Just before Interop in May, the OpenSEA Alliance, a new industry group focused on open software solutions for networking and security, was announced. The OpenSEA Alliance plans to develop a robust, multiplatform and widely available open 802.1X supplicant with the goal of emulating the successful Mozilla Firefox model.
Just what is an 802.1X supplicant? It's a piece of client code that authenticates an endpoint (i.e. PC or laptop) to a network and thus enhances security.
The OpenSEA Alliance is not alone in the PC space. Microsoft bundles an 802.1X supplicant in Windows XP and Vista. Juniper Networks got into this business when it acquired Funk Software and Cisco Systems did the same by purchasing Meetinghouse Network Access Security.
While the PC space is well covered, there is a new network-security frontier out there that remains barren. What about Internet Protocol phones? What about mobile devices? What about network-based appliances like printers? All of these systems communicate over IP, so it would be nice to know their identity before giving them carte blanche to chat over our pipes.
My suggestion is as follows: make the OpenSEA Alliance 802.1X supplicant the standard for non-PC network devices. Let's eschew the typical cycle of proprietary technologies, multiple standards bodies, and mental gymnastics for once and simply get to an open end-game where the next billion network devices are all instrumented in a common way. If we agree on this up front, we can expand IP communications and improve security at the same time. What a concept!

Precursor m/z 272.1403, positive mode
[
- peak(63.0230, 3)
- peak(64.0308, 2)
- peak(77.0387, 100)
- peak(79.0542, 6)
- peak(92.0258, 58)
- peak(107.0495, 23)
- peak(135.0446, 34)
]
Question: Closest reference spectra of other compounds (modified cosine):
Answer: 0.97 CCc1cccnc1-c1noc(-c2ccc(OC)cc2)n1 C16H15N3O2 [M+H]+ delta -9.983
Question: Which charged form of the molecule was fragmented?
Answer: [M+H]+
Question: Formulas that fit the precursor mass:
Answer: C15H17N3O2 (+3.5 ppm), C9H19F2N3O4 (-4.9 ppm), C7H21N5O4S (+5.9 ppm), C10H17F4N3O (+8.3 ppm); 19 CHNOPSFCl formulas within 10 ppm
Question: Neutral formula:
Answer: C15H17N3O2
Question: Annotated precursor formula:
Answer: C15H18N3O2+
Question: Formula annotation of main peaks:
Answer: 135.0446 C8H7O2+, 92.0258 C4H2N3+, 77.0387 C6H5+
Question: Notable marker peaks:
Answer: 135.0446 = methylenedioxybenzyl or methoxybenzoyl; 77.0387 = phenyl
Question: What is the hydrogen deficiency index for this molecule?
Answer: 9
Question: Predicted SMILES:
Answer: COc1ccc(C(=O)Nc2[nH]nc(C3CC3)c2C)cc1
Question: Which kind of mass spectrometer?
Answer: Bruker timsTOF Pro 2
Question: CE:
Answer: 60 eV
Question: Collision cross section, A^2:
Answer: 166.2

Who would benefit from such a radical idea? We technology users do. Universities love this idea because they are wired to the teeth. This would provide another layer of security. The New York Stock Exchange is the world's largest wireless implementation where traders use specialized devices, not PCs. I've talked to some folks there and they love the idea of accelerating standards-based technologies.
Health care institutions are adding all kinds of non-PC wireless devices as well. A standard 802.1X implementation would help here with thorny issues around identity and security as they relate to compliance with the Health Insurance Portability and Accountability Act.
Authentication, identity and security are difficult issues, but in my mind the technology industry makes things way harder than they need to be. By standardizing non-PC devices on the OpenSEA Alliance 802.1X supplicant, we can side step these issues for once. I just hope Apple, Avaya, HP, Motorola, Nokia, Nortel, Palm and Symbol--as well as all kinds of specialized-device makers--share a similar desire.